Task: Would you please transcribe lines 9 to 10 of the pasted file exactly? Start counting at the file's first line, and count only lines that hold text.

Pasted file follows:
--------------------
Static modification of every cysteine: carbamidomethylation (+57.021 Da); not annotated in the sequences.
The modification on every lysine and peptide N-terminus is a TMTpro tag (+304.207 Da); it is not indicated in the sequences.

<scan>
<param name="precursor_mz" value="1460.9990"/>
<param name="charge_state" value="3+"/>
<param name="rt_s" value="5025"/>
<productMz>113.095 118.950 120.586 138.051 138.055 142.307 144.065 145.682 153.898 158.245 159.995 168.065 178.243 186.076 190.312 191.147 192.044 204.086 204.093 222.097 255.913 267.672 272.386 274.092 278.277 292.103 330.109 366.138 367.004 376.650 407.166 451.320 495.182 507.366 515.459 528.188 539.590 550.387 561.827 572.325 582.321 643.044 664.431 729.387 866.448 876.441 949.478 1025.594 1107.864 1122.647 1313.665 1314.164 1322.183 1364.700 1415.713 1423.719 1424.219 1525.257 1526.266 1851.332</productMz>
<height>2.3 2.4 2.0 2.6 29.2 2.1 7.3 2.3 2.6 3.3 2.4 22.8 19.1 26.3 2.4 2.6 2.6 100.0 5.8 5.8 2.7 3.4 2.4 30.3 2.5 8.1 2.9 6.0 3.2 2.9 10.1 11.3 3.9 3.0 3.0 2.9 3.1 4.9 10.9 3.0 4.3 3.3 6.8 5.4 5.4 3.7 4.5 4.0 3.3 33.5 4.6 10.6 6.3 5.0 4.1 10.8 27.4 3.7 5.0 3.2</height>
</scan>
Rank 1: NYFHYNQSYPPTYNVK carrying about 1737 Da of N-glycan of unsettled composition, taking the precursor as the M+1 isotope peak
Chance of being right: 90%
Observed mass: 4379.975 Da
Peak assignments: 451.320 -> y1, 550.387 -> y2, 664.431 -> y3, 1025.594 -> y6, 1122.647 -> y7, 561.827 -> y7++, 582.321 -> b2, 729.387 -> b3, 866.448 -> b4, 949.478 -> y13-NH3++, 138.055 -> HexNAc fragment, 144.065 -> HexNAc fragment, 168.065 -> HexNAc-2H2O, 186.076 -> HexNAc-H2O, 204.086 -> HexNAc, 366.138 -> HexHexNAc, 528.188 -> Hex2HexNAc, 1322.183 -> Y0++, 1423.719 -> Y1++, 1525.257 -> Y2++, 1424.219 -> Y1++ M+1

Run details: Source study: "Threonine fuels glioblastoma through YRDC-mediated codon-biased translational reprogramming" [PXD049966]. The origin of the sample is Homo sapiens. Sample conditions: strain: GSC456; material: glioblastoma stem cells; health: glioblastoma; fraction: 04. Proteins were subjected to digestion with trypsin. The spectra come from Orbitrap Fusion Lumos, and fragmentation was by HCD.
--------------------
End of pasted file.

</scan>
Rank 1: NYFHYNQSYPPTYNVK carrying about 1737 Da of N-glycan of unsettled composition, taking the precursor as the M+1 isotope peak